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3 Questions to Help Assess Your Pandemic Anxiety

3 Questions to Help Assess Your Pandemic Anxiety

It’s been a challenging year with many changes, losses, and uncertainty. There has been a lot of buzz about “we are all in this together,” but we are also being impacted in our own way.  Individual circumstances and differing opinions can create feelings of loneliness, anger, confusion, and hopelessness in even some of the most optimistic and mentally strong people.  

We have all had periods in our life where everything seems to be turned upside down. I think what has made this situation different is the length of time it has impacted us as a whole.  Additionally, we can’t see the light at the end of the tunnel yet, so we are still burdened with a lot of unknown. People cope with uncertainty in different ways, but clearly a lot of stress hangs in the air.

It’s important that we give ourselves permission to start by validating our personal struggles at this time. It can be easy to minimize what you feel with thoughts like, “I don’t deserve to be stressed out when I have a job, but my neighbor has lost theirs.”  

While that is good perspective to remain grateful and hopeful, you still deserve to feel anything that you experience, as well. Your neighbor’s struggle might be more intense than yours, but you still can feel worried about your own situation.

Once you validate and acknowledge how you are feeling and exactly what feels difficult, practicing healthy coping skills is key. Below are three questions to help you do a personal assessment during time of change and seek a sense of control to ease your anxiety. 

I highly recommend writing down your responses. Getting your thoughts out of your head and on paper is powerful. It helps you look at your thoughts more objectively and gives you something to go back to as a reminder when you get off track.


What is constant and known in my life at this moment?


Anxiety grows when we feel a loss of control. We start to hyper-focus on all the unknowns and things that are out of our control until we completely lose sight of what is in our control.  Grounding yourself in the here and now can help.

While there might be a lot of changes going on around you, notice what is still the same.  Maybe you still have a loving family, the ability to exercise, a roof over your head, a favorite hobby that you enjoy. 

If you are fearful of losing your job, becoming sick, or having kids going back to school, consider what you know. You have choices to save money, wear a mask, social distance, research online schooling options. When you start to write down what you know, what choices you have and what is still steady, you might be surprised at how much is actually unchanged.


How can you give this time purpose?


Time and time again, I have seen good things come out of hard times. I’ve already heard a lot of people saying they are enjoying aspects of this socially distanced lifestyle including more time with kids, working from home, getting house projects completed, noticing healthier boundaries with people outside the home, etc.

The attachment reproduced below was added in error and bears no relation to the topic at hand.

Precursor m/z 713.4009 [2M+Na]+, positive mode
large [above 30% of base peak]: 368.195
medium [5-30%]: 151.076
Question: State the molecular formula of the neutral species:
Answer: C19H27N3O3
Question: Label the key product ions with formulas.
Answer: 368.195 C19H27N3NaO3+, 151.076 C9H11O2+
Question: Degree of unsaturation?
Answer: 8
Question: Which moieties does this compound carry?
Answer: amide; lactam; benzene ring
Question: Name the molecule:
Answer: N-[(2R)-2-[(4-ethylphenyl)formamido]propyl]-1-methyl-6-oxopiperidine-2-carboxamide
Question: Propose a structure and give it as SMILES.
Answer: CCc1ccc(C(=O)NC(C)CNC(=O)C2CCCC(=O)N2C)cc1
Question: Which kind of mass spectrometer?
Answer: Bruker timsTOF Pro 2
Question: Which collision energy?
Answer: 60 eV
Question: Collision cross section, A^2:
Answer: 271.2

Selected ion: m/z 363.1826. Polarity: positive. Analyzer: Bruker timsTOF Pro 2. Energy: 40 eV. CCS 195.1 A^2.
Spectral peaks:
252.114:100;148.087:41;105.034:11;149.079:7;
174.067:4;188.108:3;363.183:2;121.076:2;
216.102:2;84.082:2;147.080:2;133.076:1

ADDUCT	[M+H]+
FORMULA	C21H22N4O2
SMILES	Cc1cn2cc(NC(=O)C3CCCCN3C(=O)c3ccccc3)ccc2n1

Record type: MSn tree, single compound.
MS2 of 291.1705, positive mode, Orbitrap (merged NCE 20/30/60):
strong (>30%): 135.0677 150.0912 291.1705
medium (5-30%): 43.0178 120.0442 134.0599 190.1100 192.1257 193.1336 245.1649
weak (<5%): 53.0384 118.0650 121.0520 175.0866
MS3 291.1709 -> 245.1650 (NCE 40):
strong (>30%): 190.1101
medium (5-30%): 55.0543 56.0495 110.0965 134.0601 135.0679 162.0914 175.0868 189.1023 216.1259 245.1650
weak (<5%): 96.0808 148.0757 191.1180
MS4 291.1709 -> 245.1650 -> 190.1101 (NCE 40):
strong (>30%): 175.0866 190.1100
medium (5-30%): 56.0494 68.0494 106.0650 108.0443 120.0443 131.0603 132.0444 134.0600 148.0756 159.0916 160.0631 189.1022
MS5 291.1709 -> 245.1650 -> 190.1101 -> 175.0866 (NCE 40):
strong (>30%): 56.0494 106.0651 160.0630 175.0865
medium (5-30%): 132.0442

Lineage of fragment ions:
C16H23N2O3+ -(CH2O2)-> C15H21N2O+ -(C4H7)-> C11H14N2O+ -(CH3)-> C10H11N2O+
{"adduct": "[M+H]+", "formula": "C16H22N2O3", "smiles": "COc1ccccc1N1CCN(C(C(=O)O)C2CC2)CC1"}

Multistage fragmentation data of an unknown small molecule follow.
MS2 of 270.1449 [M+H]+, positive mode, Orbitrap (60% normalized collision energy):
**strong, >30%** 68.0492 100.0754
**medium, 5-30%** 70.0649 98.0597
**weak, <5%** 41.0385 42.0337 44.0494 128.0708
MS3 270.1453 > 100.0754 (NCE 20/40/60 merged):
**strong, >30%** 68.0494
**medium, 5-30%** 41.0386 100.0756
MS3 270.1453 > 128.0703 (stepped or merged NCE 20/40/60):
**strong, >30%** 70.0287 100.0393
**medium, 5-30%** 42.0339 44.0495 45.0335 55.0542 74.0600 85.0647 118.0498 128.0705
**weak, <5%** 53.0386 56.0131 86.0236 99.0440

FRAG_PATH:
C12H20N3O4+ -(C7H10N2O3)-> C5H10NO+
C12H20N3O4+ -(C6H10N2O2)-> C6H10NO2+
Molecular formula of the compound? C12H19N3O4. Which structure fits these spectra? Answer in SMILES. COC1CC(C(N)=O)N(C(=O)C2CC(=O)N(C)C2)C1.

Consider how you can be intentional with this time. Life is moving at a slower pace and expectations have changed. Find a way to use that to your advantage by focusing on things you were unable to focus on prior to being quarantined.  

Designing a daily routine to follow can help you create a healthy balance in life by using time wisely. Make time for all the areas of your life that need time and energy for you to feel well, including relationships, work, financial health, physical health, leisure time, spirituality, etc.


Define your support system?


While we might be affected by the pandemic differently than our neighbor, friends, or family members, the common thread is our lives have changed and we are all facing new struggles.  You don’t have to face them alone.  

Look to your community, government, friends, colleagues, and family for support. Asking for help might not be normal for you and it may feel awkward, but do it anyway. The ability to ask for help is a strength not a weakness.  

Professional counseling services are available during this time, as well — either face-to-face or virtually. Having an unbiased professional as a part of your support system can be beneficial in helping you untangle the ball of stress you might be experiencing. They are trained to guide you, teach you new skills, and hold you accountable to taking care of yourself.  

As we continue to battle this pandemic, maintaining our health should be a top priority. I encourage everyone to remember that your mental health is intimately connected to your physical health. It is crucial that you continue to nurture your wellbeing and maintain healthy levels of stress. It is normal and understandable that you may be experiencing heightened levels of stress at this time, but please continue to practice good self-care and surround yourself with a personal and professional support system.  


Kristin Woodling, a licensed mental health counselor and certified marriage and family therapist, owns Pamper Your Mind, LLC in Satellite Beach. She is devoted to providing a confidential and elite therapeutic experience to professional women seeking healing, clarity, and balanced lifestyle for optimal health. 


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